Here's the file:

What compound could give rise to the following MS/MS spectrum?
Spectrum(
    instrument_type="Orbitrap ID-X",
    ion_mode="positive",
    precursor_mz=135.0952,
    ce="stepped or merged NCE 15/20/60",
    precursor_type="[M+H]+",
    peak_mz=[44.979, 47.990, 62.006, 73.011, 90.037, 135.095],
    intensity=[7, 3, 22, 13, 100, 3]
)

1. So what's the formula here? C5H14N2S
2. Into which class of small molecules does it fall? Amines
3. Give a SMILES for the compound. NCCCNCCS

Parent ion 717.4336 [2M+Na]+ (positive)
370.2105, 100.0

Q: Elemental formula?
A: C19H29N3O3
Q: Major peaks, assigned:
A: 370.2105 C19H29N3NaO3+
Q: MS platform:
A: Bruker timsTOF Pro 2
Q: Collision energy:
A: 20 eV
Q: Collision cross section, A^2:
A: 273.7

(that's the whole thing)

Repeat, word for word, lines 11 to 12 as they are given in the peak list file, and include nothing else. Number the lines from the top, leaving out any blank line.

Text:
1. So what's the formula here? C5H14N2S
2. Into which class of small molecules does it fall? Amines